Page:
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Monthly Downloads: 97,050
Programming language: Elixir
License: MIT License
Tags: Testing    
Latest version: v1.0.0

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README

Bypass

Build Status

Online Documentation.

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Bypass provides a quick way to create a custom plug that can be put in place instead of an actual HTTP server to return prebaked responses to client requests. This is most useful in tests, when you want to create a mock HTTP server and test how your HTTP client handles different types of responses from the server.

Bypass supports Elixir 1.6 and OTP 20 and up. It works with Cowboy 1 and 2.

Usage

To use Bypass in a test case, open a connection and use its port to connect your client to it.

If you want to test what happens when the HTTP server goes down, use Bypass.down/1 to close the TCP socket and Bypass.up/1 to start listening on the same port again. Both functions block until the socket updates its state.

Expect Functions

You can take any of the following approaches:

  • expect/2 or expect_once/2 to install a generic function that all calls to bypass will use
  • expect/4 and/or expect_once/4 to install specific routes (method and path)
  • stub/4 to install specific routes without expectations
  • a combination of the above, where the routes will be used first, and then the generic version will be used as default

Example

In the following example TwitterClient.start_link() takes the endpoint URL as its argument allowing us to make sure it will connect to the running instance of Bypass.

defmodule TwitterClientTest do
  use ExUnit.Case, async: true

  setup do
    bypass = Bypass.open()
    {:ok, bypass: bypass}
  end

  test "client can handle an error response", %{bypass: bypass} do
    Bypass.expect_once(bypass, "POST", "/1.1/statuses/update.json", fn conn ->
      Plug.Conn.resp(conn, 429, ~s<{"errors": [{"code": 88, "message": "Rate limit exceeded"}]}>)
    end)

    {:ok, client} = TwitterClient.start_link(url: endpoint_url(bypass.port))
    assert {:error, :rate_limited} == TwitterClient.post_tweet(client, "Elixir is awesome!")
  end

  test "client can recover from server downtime", %{bypass: bypass} do
    Bypass.expect(bypass, fn conn ->
      # We don't care about `request_path` or `method` for this test.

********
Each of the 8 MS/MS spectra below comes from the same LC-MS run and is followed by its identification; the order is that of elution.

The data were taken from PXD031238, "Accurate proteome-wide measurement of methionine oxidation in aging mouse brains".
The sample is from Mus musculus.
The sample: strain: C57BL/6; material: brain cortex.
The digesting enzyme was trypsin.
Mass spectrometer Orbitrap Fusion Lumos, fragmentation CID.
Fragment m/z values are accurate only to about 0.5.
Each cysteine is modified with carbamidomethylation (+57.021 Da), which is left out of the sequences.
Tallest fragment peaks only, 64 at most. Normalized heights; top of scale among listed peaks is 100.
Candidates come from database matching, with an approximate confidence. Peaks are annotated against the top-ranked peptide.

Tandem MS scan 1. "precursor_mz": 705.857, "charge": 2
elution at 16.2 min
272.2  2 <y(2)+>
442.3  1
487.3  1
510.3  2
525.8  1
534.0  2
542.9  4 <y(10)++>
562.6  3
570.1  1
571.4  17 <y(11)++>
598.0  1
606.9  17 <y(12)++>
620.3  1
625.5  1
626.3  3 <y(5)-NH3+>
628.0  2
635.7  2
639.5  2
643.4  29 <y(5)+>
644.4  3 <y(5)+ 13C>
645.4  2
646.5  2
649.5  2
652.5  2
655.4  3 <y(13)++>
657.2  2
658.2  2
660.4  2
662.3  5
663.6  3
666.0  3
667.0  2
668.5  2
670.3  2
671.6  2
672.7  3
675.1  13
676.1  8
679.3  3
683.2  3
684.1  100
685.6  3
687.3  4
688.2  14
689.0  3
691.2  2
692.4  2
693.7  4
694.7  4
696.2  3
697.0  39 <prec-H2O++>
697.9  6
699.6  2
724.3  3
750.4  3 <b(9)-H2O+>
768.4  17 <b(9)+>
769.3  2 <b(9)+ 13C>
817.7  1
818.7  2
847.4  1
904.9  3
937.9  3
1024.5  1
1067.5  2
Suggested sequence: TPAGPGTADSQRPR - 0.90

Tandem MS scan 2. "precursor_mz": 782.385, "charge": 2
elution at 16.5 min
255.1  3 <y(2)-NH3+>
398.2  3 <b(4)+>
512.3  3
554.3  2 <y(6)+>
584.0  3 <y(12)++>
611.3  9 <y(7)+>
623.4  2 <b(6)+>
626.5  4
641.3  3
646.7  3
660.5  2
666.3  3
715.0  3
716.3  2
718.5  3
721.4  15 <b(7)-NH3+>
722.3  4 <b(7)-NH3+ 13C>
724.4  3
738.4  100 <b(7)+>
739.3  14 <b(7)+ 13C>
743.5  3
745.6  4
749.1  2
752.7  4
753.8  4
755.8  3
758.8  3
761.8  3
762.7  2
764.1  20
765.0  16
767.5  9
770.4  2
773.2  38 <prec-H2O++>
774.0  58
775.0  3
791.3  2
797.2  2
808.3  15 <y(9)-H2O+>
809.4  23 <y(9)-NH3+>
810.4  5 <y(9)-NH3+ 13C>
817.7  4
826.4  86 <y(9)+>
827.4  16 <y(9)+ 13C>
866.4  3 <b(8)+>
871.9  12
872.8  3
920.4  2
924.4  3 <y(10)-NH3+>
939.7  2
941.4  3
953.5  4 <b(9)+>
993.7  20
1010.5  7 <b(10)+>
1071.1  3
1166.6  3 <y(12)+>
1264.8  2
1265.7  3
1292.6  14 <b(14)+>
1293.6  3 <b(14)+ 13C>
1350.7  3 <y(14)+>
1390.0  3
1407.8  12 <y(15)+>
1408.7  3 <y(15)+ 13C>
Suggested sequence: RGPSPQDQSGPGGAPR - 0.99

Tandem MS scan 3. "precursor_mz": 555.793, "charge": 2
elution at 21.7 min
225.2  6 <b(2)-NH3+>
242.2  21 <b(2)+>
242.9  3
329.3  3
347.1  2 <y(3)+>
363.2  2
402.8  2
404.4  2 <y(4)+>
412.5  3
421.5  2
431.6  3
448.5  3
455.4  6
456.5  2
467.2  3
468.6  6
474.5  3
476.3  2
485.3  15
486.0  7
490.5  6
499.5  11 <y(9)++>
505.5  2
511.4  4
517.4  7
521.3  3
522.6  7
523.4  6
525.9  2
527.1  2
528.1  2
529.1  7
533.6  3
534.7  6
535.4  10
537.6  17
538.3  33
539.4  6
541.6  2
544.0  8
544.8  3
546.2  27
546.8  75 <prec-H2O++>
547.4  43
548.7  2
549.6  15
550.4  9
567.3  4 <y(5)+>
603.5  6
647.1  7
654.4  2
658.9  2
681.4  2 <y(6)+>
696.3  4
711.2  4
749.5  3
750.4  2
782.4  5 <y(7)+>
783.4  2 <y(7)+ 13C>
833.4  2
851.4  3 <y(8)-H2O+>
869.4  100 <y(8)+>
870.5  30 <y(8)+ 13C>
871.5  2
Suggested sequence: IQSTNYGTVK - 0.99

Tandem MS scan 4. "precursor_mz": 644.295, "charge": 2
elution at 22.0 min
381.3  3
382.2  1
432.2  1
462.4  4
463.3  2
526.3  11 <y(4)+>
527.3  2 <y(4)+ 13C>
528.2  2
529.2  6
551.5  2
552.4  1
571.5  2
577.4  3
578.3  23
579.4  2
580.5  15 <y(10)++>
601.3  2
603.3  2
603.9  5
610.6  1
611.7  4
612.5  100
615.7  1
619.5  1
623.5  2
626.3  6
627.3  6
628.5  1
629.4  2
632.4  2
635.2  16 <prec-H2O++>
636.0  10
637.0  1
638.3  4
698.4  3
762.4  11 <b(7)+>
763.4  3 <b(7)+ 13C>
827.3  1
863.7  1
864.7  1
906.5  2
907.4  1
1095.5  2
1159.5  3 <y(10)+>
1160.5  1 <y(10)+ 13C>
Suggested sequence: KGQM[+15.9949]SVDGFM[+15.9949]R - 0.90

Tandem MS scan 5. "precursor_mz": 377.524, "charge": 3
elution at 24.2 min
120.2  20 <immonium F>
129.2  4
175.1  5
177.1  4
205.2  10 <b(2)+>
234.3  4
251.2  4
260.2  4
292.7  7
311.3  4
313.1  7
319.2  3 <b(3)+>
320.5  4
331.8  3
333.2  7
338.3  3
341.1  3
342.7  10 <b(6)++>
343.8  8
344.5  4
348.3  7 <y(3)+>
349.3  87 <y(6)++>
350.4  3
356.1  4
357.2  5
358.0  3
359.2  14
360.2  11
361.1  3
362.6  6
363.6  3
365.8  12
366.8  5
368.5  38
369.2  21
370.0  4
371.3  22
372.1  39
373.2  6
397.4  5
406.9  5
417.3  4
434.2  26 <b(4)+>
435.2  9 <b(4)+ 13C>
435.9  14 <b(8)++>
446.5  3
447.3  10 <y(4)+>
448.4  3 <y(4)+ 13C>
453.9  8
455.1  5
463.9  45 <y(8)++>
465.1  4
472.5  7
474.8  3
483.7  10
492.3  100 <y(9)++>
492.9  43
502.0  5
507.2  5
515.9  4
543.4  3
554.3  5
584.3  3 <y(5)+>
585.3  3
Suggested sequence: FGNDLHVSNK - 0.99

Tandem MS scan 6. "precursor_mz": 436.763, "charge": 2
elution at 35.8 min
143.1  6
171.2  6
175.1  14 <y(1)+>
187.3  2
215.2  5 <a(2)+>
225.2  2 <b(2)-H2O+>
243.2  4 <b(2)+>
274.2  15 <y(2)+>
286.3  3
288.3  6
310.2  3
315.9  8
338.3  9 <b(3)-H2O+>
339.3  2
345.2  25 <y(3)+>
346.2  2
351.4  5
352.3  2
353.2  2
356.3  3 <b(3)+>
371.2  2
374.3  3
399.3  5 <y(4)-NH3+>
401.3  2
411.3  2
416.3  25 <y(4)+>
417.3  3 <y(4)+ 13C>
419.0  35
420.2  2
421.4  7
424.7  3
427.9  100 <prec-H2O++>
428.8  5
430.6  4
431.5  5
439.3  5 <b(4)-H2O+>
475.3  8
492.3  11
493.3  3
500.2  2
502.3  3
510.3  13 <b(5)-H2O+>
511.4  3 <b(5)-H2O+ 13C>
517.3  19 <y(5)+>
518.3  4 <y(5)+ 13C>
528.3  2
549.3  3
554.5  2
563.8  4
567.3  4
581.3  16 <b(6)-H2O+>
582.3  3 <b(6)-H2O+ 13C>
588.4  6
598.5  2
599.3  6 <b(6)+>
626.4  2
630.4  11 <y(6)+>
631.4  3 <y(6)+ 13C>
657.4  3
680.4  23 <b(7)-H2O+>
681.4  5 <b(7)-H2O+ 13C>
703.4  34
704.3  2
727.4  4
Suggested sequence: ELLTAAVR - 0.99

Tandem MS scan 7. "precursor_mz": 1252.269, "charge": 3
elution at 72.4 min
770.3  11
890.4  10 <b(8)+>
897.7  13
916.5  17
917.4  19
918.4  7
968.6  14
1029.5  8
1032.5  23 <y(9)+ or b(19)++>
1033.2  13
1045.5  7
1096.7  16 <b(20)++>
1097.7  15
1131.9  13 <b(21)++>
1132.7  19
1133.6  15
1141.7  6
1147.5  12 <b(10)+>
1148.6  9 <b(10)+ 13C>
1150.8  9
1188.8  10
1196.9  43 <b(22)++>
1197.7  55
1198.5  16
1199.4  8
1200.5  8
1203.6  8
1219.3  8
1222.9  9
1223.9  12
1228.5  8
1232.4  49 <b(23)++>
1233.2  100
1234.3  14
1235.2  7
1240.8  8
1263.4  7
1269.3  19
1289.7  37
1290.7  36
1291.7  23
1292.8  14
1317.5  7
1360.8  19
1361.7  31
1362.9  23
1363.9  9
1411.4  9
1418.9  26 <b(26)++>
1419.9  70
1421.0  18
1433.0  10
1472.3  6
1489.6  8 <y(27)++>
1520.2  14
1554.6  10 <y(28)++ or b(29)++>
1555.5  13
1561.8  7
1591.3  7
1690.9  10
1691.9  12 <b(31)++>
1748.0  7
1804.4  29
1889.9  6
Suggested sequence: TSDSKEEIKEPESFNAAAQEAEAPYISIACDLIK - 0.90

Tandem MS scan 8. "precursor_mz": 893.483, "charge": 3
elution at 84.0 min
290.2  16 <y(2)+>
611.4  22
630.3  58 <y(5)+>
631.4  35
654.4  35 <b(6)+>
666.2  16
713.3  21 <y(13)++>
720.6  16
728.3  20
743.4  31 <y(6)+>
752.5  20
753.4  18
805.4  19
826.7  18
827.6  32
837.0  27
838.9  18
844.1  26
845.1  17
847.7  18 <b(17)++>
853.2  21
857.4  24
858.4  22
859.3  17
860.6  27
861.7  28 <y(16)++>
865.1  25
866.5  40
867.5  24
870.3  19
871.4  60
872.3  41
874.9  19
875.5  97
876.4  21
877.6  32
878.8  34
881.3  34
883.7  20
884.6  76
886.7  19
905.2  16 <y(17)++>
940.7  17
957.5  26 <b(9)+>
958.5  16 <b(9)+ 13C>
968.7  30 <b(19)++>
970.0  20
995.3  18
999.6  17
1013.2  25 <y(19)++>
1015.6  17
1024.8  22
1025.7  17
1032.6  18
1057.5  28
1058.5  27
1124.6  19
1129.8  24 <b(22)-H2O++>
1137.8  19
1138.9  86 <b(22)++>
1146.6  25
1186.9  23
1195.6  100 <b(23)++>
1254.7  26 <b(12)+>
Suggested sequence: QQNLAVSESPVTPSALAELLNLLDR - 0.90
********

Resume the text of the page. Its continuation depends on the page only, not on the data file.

Plug.Conn.resp(conn, 200, "")
    end)

    {:ok, client} = TwitterClient.start_link(url: endpoint_url(bypass.port))

    assert :ok == TwitterClient.post_tweet(client, "Elixir is awesome!")

    # Blocks until the TCP socket is closed.
    Bypass.down(bypass)

    assert {:error, :noconnect} == TwitterClient.post_tweet(client, "Elixir is awesome!")

    Bypass.up(bypass)

    # When testing a real client that is using e.g. https://github.com/fishcakez/connection
    # with https://github.com/ferd/backoff to handle reconnecting, we'd have to loop for
    # a while until the client has reconnected.

    assert :ok == TwitterClient.post_tweet(client, "Elixir is awesome!")
  end

  defp endpoint_url(port), do: "http://localhost:#{port}/"
end

That's all you need to do. Bypass automatically sets up an on_exit hook to close its socket when the test finishes running.

Multiple concurrent Bypass instances are supported, all will have a different unique port. Concurrent requests are also supported on the same instance.

Note: Bypass.open/0 must not be called in a setup_all blocks due to the way Bypass verifies the expectations at the end of each test.

How to use with ESpec

While Bypass primarily targets ExUnit, the official Elixir builtin test framework, it can also be used with ESpec. The test configuration is basically the same, there are only two differences:

  1. In your Mix config file, you must declare which test framework Bypass is being used with (defaults to :ex_unit). This simply disables the automatic integration with some hooks provided by ExUnit.
config :bypass, test_framework: :espec
  1. In your specs, you must explicitly verify the declared expectations. You can do it in the finally block.
defmodule TwitterClientSpec do
  use ESpec, async: true

  before do
    bypass = Bypass.open()
    {:shared, bypass: bypass}
  end

  finally do
    Bypass.verify_expectations!(shared.bypass)
  end

  specify "the client can handle an error response" do
    Bypass.expect_once(shared.bypass, "POST", "/1.1/statuses/update.json", fn conn ->
      Plug.Conn.resp(conn, 429, ~s<{"errors": [{"code": 88, "message": "Rate limit exceeded"}]}>)
    end)

    {:ok, client} = TwitterClient.start_link(url: endpoint_url(shared.bypass.port))
    assert {:error, :rate_limited} == TwitterClient.post_tweet(client, "Elixir is awesome!")
  end

  defp endpoint_url(port), do: "http://localhost:#{port}/"
end

Configuration options

Set :enable_debug_log to true in the application environment to make Bypass log what it's doing:

config :bypass, enable_debug_log: true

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Installation

Add bypass to your list of dependencies in mix.exs:

def deps do
  [
    {:bypass, "~> 2.0", only: :test}
  ]
end

We do not recommended adding :bypass to the list of applications in your mix.exs.

License

This software is licensed under [the MIT license](LICENSE).

About

This project is maintained and funded by PSPDFKit.

Please ensure you signed our CLA so we can accept your contributions.

See our other open source projects, read our blog or say hello on Twitter (@PSPDFKit).


*Note that all licence references and agreements mentioned in the bypass README section above are relevant to that project's source code only.